The oil and natural gas industry accounts for less than 2% of the jobs and incomes in the Rocky Mountain states, and natural amenities are more important to the area's economy, according to a report by the Wilderness Society.

The 32-page report, "Natural Dividends: Wildland Protection and the Changing Economy of the Rocky Mountain West," provides a snapshot of the economic trends that have shaped the Rockies region, and it details the economies of Colorado, Idaho, Montana, New Mexico, Utah and Wyoming. The report relied on state and federal economic data.

"While some places are simply too wild to drill and should be protected, in areas where drilling is appropriate we recommend phased development of oil and gas resources," said the authors. "Phased development involves incrementally opening an area for development, limiting the total area developed and/or limiting the percent of the area disturbed at any one time."

According to the report, phased development could involve: 1) limiting the number of drilling permits that will be granted; 2) limiting the number of rigs permitted to operate in an area at one time; and 3) developing one area at a time, only moving to a new area once the first area is fully restored to baseline conditions.

The Wilderness Society's report follows one issued in June by the Colorado Energy Research Institute that characterized the oil and gas industry as a major economic force in the state, contributing $23 billion to the Colorado's economy (see NGI, June 25).

The Wilderness Society's report noted that many communities in the Rockies receive "a great deal of income from oil and gas royalties and other taxes." However, "these revenues should be considered in their proper context -- compared with the many costs that oil and gas drilling imposes on communities. When these costs are considered, revenue from oil and gas drilling will be less important to the overall economy even in these communities."

The authors noted that the region's natural attributes and quality of life have boosted the economy over the past few decades by drawing unrelated energy businesses and retirees to the area.

"In fact, the contribution of oil and gas extraction is roughly where it was 30 years ago -- about 1.3% of total personal income in 2005, a remarkably small percentage given the current drilling boom," the report noted.

Left unchecked, the authors argued that energy development could threaten the amenities that could sustain the economy once oil and gas production diminishes.

Oil and gas development "is notorious for resulting in 'boom and bust' cycles that can have devastating impacts on nearby communities," the report said. "Research has indicated that an emphasis on resource extraction results in inherently unstable community economies...often due to forces such as fluctuations in prices and changes in extraction technology, which are completely outside local control. The current drilling boom is a case in point. Rural communities have had little control over the pace or location of drilling -- as the Bureau of Land Management (BLM) continues to ignore widespread local opposition to this development."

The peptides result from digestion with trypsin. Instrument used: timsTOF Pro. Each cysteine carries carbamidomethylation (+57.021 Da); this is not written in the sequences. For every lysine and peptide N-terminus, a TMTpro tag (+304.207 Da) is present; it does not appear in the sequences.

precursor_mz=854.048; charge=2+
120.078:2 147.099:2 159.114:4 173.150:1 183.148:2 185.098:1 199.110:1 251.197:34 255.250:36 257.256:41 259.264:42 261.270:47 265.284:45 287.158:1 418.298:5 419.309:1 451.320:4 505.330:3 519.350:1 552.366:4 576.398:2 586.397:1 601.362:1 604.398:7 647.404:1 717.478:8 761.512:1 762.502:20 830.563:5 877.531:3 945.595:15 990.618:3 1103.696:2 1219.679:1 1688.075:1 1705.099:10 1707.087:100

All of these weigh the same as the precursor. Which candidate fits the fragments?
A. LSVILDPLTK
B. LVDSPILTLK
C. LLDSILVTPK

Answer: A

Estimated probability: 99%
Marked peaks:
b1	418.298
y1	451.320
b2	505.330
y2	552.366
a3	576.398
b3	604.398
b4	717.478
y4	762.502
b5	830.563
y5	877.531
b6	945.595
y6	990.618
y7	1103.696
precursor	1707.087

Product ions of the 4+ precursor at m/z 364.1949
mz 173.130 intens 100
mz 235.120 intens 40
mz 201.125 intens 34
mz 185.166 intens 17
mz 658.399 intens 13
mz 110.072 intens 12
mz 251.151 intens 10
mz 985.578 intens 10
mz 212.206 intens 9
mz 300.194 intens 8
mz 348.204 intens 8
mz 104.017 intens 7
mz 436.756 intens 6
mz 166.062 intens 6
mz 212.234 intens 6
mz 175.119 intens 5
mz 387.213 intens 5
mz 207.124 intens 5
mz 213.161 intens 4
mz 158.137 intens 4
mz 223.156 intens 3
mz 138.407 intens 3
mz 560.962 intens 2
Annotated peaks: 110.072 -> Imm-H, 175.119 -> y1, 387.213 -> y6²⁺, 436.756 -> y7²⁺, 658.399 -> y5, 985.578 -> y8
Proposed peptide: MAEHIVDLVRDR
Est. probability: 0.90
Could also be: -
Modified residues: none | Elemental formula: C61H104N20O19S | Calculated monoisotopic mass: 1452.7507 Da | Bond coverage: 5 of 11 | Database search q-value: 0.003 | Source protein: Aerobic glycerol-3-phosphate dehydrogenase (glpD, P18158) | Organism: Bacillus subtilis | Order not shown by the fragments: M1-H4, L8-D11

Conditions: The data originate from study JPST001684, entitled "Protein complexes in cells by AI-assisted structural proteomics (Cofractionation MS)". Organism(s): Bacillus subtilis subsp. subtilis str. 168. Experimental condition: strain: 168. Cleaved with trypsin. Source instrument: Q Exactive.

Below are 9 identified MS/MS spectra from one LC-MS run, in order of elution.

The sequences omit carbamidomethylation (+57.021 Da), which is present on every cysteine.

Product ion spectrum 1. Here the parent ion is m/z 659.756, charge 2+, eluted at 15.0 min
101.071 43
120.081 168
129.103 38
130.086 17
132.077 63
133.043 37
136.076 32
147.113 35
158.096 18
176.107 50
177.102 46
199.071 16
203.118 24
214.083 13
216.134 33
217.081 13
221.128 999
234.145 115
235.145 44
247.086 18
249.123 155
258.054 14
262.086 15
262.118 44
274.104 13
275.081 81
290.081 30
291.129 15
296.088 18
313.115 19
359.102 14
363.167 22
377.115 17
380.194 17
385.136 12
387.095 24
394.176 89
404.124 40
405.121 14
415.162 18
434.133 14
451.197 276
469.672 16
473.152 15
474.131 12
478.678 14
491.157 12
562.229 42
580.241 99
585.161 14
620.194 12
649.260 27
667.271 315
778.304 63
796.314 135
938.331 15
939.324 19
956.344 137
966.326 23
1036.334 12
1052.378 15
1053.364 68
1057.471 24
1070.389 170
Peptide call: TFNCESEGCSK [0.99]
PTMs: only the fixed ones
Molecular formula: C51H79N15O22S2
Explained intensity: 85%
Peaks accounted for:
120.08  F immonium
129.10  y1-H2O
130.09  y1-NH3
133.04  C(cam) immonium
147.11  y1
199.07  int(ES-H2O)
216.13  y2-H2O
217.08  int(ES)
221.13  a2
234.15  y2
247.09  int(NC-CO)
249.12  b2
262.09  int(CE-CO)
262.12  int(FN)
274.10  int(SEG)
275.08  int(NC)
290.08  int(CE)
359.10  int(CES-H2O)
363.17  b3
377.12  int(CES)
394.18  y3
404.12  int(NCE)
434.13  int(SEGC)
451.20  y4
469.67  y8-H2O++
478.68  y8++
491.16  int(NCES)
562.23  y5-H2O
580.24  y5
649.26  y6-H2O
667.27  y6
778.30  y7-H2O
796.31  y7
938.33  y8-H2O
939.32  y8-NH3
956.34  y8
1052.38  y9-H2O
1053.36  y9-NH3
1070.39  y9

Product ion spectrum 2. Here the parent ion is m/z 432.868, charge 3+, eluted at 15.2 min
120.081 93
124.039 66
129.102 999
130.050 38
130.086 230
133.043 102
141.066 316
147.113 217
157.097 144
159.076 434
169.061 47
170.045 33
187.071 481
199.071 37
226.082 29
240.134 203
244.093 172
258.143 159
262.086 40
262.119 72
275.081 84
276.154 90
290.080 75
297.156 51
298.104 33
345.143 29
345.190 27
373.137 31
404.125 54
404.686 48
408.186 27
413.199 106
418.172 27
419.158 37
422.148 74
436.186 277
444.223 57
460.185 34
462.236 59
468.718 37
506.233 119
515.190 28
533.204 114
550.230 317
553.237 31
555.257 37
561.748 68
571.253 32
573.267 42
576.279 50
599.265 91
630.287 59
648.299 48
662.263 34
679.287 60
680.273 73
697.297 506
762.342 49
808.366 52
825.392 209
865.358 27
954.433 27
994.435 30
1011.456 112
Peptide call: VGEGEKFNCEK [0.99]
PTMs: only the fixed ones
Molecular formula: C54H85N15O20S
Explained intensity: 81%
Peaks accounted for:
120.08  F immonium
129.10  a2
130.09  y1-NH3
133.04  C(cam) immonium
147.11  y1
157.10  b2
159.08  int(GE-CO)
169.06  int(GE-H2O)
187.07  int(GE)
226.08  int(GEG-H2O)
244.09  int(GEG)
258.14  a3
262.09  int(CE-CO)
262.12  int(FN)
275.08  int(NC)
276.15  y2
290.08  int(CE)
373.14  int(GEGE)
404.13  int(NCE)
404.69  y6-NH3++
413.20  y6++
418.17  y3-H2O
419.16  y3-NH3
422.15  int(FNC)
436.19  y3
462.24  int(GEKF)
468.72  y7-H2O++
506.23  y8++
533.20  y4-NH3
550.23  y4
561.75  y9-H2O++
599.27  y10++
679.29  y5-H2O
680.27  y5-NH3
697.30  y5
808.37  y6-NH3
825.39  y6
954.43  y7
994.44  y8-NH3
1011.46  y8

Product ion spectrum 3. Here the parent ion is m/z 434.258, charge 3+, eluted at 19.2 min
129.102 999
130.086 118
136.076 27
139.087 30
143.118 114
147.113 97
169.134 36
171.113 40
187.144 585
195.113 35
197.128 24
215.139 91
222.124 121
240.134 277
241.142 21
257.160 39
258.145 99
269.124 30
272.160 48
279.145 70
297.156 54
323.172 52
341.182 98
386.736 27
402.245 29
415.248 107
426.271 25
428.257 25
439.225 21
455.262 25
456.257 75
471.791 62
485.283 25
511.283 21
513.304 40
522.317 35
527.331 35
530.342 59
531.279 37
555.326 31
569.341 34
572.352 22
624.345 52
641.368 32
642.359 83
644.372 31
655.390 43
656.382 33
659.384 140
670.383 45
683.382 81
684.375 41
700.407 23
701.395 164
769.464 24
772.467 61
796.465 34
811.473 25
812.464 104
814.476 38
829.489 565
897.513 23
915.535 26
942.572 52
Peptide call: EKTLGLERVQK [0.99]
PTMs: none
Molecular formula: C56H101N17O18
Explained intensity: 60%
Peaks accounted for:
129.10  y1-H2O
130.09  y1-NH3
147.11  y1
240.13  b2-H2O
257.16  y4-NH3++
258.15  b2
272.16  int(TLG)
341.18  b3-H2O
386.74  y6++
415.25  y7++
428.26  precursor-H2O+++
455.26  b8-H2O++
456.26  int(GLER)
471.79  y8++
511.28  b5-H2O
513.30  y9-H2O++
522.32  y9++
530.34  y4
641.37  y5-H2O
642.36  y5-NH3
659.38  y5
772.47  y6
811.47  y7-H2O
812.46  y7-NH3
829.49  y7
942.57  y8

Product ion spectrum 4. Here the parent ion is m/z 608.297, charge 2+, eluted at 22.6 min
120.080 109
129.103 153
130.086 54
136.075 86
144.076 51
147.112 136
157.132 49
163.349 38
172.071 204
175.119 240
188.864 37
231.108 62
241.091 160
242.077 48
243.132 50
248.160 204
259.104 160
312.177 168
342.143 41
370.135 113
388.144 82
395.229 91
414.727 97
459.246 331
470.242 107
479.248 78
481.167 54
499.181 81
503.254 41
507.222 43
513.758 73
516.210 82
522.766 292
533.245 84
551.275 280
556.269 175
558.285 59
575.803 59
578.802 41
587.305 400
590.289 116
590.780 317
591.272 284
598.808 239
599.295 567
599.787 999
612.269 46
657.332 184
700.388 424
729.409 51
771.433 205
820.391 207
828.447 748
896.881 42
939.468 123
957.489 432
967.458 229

The upsurge in drilling already is having "negative impacts" on communities in the West, noted the report. "Recent news accounts document residents leaving areas where drilling has become such a nuisance that their quality of life and property values have declined...Other impacts include damage to rural roads, poaching in and around the gas fields and other crime -- especially drug use...The 'hidden costs' from the current drilling boom also include air and water pollution, loss and fragmentation of critical wildlife habitat, decline in the quality of hunting and outdoor recreation in general and the potential damage to the region's natural amenities."

Merely counting jobs in the energy industry "is not sufficient to predict the economic impact of proposals to increase this development," the report stated. "Communities and planners must also consider the increasing importance of industries and economic sectors that rely on protected wildlands, which could be harmed by the extraction of natural resources."

Among other things, the report said the socioeconomic analysis of oil and gas drilling proposals be based on the resources that are economically recoverable, "not the resources that are only technically recoverable." And the economic analysis of recoverable resources "should fully account for the hidden costs to communities and the environment associated with drilling."

The Wilderness Society stated in a recent report that Rockies oil and gas drilling could increase by more than 160% over the next 20 years, in part because of pro-industry regulations enacted during President Bush's administration (see NGI, Sept. 24). To read the latest report, visit and click on "Natural Dividends."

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